The shadow of Khalil Mack looms over the University at Buffalo in many good ways and one bad way.
The Oakland Raiders All-Pro sackmaster obviously is UB's most famous football alumnus. He's a source of pride for everyone who cares about the Bulls. Two mannequins sporting Mack's No. 46 are front and center in the UB football offices as an unquestionable recruiting tool.
The bad shadow of Mack: UB's defense still is trying to recover from his departure to the NFL.
In the last three seasons since Mack left, UB ranked 10th, 11th and ninth, respectively, in points allowed in the Mid-American Conference. The run defense was been 12th, 11th and seventh in MAC games. Last year's run defense ranked 124th out of 126 teams in the nation against the run.
Can UB's defense start to come out from under Mack's shadow as Year Three of coach Lance Leipold's tenure begins?
UB returns seven defensive starters, eight if you count Ishmael Hargrove, who will share time at strong-side linebacker. The scheme of defensive chief Brian Borland is familiar to most.
A return to defensive respectability is essential if UB is going to show worthwhile progress in 2017.
"We return the majority of our linebacking corps and secondary and at least good pieces of our defensive line," Borland said. "With the addition of some younger guys stepping up, I think we’ll hopefully be further ahead of where we were last year."
The run defense needs to keep UB in games. Last year UB allowed a school-record 253 yards a game on the ground.
Better team speed has been the focus for Leipold since he arrived. A lack of it was a big reason former athletic director Danny White fired former coach Jeff Quinn.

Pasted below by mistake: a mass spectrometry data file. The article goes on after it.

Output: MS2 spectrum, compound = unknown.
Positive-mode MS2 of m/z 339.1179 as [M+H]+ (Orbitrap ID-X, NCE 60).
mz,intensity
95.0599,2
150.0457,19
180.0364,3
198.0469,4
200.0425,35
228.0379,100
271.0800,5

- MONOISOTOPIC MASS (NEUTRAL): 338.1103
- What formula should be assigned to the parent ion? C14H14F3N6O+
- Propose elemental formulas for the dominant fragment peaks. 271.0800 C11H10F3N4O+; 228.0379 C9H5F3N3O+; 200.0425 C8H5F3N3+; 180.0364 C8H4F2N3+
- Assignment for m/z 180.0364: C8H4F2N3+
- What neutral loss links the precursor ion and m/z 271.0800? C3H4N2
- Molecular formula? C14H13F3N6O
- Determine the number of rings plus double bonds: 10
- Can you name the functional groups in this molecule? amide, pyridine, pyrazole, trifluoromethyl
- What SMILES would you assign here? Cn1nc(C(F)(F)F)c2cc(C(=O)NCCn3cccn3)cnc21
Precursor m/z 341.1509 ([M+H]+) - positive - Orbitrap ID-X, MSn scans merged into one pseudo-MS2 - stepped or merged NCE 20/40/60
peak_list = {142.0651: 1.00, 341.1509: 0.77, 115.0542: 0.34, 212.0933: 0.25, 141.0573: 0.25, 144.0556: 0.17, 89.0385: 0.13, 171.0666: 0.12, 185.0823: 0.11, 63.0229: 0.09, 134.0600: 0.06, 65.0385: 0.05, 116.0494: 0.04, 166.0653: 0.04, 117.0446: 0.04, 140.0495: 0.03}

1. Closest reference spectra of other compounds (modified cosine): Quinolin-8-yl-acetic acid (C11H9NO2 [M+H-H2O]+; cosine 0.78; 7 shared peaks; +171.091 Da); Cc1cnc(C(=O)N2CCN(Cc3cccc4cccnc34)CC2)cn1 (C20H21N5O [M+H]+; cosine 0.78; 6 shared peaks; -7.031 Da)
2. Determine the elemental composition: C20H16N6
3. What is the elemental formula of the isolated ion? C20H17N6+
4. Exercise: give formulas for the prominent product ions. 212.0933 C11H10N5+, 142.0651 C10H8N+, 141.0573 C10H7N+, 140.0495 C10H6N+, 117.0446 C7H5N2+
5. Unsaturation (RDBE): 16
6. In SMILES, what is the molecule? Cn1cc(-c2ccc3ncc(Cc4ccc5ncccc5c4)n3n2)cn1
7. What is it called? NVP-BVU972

"From the day I had my first conversation about this job, it was what were we going to do to get more speed and quickness in our program?" Leipold said. "Team defensive speed is something we've worked on since the day we arrived. It's not something that gets fixed immediately. We continue to address it in recruiting."
UB allowed 10 runs of 40-plus yards last season. Only seven teams allowed more.
Leipold cautions it's not all on the defense, which almost never played with a lead during last year's 2-10 campaign.
UB's offense ranked last in the MAC and 126th in the nation in scoring at 16.5 ppg last season.
The Bulls think they have a more explosiveness on offense with the emergence of receiver Anthony Johnson and running back Emmanuel Reed, among others.
"How do you keep your defense off the field?" Leipold said. "Sometimes it's maybe being conservative so you can chew up a little more clock. But the flipside for us to be better defensively is we do have to be better offensively. I think we have a few more weapons on the outside. We have to be more aggressive. We have to try to outscore some people."